Hotel Porter. Part 9. Money

Hotel Porter. Part 9. Money

Is it possible to live without money?


Written and voiced by Arina Sidorkina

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Hotel Porter. Money

- Welcome to the Landcaster Hotel, madam. How can I help you?

- I need a single room for two nights. Do you have any available?

- You didn't make a reservation, did you?

- No, no I didn't.

- Ok, let me check what we can offer to you. There is one single room available and you can take it. It costs ninety seven pounds per night so it is going to be one hundred ninety four pounds total. How would you prefer to pay? Cash or credit card?

- I would rather not pay.

The spirit of money rules the world nowadays. We sacrifice our interests, our friends, hobbies, our time, love and finally we sacrifice our entire life for simple numbers on our bank account. It is not even golden coins which people used back in times. Gold is worth something. At least you can put it under the table leg if it is unsteady. Then there were bank notes made of paper. And it is not also an absolutely useless thing as you can burn it in case you are freezing. And what we have now is just virtual numbers! These numbers are not even real; they only exist in somebody's computer travelling from one bank account to another. But hey, it is impossible, mind you, to live without those numbers and bank accounts. Or is it?

- I'm sorry, madam. If you find it impossible to pay for the room, I can't help you. Mr. Truman, could you give me a hand over here! Please explain this nice woman our rules and take care of her.

The receptionist went on working and the women began to ramble something to Mr. Truman, the porter who approached her.

- No, no, it's not what you think! I'm neither a beggar nor a homeless or something like that. My name is Heidemarie Schwermer and I live a money-free life. I gave up using money sixteen years ago, so yes, I can't pay for the room. What I usually do is I offer some services in return for food or other things that I need.

- Ok, I think I understand you, Ms. Schewrmer. But can I ask you a question? Why do you do this? It's a quite complicated way of living. People have invented money because it is convenient and makes your life easier.

- Easier – maybe, yes, but gives no freedom and turns you into a real slave. This concept of money takes away all our energy. We are so concentrated on the money issue. All we think about during our lives is how to pay off a loan, or which bank has better interest rates. It seems people are just earning money and spending money. But perhaps the purpose of life is different. What if we have much more important things to care about? I know all those phrases sound like bumper stickers, but by leaving without money I'm just trying to show people that we do have a choice.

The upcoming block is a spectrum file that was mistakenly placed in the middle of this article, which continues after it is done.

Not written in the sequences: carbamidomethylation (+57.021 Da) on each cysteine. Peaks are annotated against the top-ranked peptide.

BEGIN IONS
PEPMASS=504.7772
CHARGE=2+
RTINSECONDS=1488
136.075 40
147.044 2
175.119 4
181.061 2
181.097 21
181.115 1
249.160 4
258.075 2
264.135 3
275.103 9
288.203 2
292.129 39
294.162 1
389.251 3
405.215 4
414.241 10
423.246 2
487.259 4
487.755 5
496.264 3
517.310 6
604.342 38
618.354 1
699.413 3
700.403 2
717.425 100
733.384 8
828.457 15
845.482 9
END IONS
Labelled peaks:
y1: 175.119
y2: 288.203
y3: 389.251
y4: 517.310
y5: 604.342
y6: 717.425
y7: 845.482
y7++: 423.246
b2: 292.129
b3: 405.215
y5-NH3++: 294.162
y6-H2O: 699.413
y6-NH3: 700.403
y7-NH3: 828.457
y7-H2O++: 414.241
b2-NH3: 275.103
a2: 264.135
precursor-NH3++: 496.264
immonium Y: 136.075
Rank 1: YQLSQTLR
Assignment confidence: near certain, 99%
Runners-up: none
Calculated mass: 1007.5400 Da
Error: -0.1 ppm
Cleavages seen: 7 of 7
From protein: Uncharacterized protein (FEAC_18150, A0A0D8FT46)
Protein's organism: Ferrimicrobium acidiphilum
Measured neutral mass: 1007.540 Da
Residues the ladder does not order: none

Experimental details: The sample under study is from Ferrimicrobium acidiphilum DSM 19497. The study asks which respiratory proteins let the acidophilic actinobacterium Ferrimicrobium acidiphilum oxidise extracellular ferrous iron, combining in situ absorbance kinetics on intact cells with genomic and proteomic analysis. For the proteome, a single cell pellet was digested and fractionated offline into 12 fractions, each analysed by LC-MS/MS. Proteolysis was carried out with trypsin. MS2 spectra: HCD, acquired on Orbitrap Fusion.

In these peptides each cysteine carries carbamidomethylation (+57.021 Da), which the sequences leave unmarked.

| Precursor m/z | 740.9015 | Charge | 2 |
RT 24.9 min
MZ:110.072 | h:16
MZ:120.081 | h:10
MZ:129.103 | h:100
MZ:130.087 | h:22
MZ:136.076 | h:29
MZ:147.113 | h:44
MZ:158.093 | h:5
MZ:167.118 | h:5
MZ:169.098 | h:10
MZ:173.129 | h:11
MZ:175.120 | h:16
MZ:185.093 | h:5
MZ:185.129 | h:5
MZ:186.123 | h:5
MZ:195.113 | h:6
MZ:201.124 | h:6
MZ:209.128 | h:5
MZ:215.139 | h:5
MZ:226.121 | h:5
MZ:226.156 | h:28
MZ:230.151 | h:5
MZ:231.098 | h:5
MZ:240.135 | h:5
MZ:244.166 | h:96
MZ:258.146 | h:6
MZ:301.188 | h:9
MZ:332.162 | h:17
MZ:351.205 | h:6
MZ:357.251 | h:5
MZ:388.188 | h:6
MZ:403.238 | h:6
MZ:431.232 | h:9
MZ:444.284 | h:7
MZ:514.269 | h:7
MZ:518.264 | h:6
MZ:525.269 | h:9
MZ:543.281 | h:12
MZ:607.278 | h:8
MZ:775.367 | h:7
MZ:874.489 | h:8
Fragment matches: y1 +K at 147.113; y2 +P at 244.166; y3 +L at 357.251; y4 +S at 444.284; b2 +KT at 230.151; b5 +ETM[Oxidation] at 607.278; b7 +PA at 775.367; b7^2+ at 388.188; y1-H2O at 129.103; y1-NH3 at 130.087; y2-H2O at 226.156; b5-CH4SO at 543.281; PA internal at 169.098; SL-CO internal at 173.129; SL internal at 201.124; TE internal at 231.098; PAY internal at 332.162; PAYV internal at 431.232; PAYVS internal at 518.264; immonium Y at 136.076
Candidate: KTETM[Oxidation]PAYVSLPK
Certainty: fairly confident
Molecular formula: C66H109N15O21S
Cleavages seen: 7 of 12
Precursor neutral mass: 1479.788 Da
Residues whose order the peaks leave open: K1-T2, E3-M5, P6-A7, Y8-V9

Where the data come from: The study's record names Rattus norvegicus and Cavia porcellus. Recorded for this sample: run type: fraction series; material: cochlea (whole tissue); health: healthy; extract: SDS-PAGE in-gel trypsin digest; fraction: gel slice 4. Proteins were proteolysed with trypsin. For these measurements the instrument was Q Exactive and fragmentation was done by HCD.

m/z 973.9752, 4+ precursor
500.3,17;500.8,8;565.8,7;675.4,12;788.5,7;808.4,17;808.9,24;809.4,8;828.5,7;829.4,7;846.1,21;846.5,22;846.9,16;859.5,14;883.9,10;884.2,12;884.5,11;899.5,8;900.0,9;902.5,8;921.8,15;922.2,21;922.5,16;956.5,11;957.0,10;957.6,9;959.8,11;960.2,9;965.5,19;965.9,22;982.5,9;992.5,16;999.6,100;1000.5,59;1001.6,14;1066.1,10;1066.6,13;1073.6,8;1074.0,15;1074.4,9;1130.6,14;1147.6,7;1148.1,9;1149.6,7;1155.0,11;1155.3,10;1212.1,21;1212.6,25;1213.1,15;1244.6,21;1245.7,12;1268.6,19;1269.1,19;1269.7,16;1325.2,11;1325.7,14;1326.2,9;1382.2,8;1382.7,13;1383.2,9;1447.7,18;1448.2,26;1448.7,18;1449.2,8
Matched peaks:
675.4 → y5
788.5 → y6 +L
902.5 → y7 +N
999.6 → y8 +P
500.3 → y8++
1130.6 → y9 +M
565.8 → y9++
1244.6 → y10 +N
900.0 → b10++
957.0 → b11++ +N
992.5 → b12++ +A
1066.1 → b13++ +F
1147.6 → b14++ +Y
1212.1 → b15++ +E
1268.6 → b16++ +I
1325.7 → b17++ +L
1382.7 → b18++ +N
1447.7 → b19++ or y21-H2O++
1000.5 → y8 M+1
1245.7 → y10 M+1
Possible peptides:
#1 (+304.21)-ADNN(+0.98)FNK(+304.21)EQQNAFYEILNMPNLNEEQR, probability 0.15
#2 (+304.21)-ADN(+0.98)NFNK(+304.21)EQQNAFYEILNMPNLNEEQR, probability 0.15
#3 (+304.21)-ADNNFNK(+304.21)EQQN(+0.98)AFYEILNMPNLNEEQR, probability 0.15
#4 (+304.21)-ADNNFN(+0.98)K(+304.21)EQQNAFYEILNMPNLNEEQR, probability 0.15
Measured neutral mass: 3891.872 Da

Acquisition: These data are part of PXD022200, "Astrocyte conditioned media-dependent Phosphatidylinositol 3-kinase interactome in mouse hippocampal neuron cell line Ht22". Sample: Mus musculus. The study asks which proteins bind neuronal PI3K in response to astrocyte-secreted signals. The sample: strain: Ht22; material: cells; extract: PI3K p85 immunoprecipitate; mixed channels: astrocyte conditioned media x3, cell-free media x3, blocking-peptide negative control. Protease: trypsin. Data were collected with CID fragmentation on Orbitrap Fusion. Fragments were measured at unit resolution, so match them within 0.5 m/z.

- Anyway, madam, now you don't have money to pay for the room, and unfortunately according to our rules we cannot let you stay here for free.

- Oh, don't worry. You are a very helpful man, but I can take care of myself. Believe me even if from the side it seems like a trouble, for me it's just my normal life style. You know, I have been living without money for sixteen years, and during this period I haven't had a single day of despair. It might surprise you, but there are a lot of good people all around! They donate me a lot of things; they provide me with simple jobs so that I could get things that I need. Everyone is very kind to me whenever I go.

- Ms. Schewrmer, your story is just marvelous. I would love to have you as a guest in my house. Please, wait a couple of hours until I finish my work and we will go to my place. I will introduce you to my wife and to my children. I'm sure we will have a good time talking and having dinner together.

- I would love to. Thank you very much.

Ms. Schewrmer doesn't have home. She doesn't have any other possessions either except one small suitcase with clothes. She can afford to live money-free life because other people help her providing with shelter, clothes and food. This nice woman believes the more people will give up using money the better. She set up the first exchange circle in Germany called “Give and Take central” to spread this idea of money-free life. This organization helps people to swap simple services like babysitting or house cleaning for various goods.
On the other hand, Mr. Truman works as a porter for money. He receives his salary every month and pays utilities, buys food, supports his family. What would happen if Mr. Truman decided to quit his job and sell his house? What if everybody did this? Would Heidemarie Schwermer have a chance to get help in society where everybody needs help? Where would she stay?